Georgia is on my mind. Although the facts are in dispute—they always are when Moscow is involved—it seems clear that a Russian plane entered Georgian airspace on Monday night and fired a missile at a radar station. The Kremlin, absurdly, is suggesting Tbilisi attacked itself. The Organization for Security and Cooperation in Europe confirms there was an intrusion, and there is no evidence supporting Moscow’s version of events. If this sounds familiar, don’t be surprised: Russian helicopters flew over and fired on another part of Georgia in March of this year.
The State Department calls the more recent incident an “attack against Georgia” and says there was a “violation of Georgia’s airspace.” Then it suggests that Georgia and Russia work it out peacefully.
How’s that for an inspiring response from the final guarantor of the world’s democracies? I will skip the if-we-don’t-stop-them-in-Georgia-we-will-only-have-to-fight-them-on-the-Potomac argument and move on to the broader point. Our belief that we need the assistance of other great powers to solve the problems of the world inhibits us from confronting an aggressive Moscow. Yes, in a strict sense, we do need others’ cooperation; unfortunately, we’re not getting it. The last few years show that Russia, China, and their friends do not want to become “responsible stakeholders”—if I may use the State Department’s optimistic term—in the world as it is.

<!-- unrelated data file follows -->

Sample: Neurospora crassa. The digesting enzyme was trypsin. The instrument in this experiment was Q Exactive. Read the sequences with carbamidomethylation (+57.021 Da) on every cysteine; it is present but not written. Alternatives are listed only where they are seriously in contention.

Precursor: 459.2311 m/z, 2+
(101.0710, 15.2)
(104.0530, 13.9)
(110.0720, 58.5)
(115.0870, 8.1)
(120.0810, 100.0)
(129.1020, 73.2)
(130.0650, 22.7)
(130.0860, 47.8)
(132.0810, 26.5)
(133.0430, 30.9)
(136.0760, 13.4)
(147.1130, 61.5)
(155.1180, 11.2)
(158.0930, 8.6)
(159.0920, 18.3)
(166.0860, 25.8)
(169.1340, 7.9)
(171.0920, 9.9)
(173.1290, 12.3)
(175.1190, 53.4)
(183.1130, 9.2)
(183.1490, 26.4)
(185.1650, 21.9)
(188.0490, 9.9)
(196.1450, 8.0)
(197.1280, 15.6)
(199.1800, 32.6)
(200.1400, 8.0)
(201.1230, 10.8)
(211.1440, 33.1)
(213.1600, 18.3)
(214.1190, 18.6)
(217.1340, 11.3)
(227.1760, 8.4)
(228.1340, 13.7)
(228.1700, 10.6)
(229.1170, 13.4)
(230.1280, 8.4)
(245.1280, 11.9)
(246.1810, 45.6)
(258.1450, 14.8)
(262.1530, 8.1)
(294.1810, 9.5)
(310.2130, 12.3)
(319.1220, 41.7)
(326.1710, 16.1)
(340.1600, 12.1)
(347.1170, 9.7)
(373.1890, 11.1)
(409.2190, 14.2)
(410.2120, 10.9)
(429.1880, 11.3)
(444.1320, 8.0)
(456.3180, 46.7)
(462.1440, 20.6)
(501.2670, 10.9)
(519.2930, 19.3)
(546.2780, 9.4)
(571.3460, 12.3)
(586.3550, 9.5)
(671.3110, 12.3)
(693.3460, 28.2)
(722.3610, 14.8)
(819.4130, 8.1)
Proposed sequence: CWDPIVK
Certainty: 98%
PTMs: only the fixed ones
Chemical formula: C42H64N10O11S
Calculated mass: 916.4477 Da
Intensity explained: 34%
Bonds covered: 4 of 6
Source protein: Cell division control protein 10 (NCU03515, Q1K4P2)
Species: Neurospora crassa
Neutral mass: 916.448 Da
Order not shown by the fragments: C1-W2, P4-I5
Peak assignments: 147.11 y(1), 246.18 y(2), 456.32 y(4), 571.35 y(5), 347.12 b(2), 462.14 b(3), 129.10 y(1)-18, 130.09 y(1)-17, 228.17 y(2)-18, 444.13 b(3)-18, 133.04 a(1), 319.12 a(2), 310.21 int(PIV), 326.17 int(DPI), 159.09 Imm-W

Call it what you wish—World War III, World War IV, or the Long War—but the existing international system is disintegrating. We have to confront the reality that we are already involved in destabilizing competition with other great powers. Not supporting Georgia and other democracies under attack will only hand victory to the aggressors.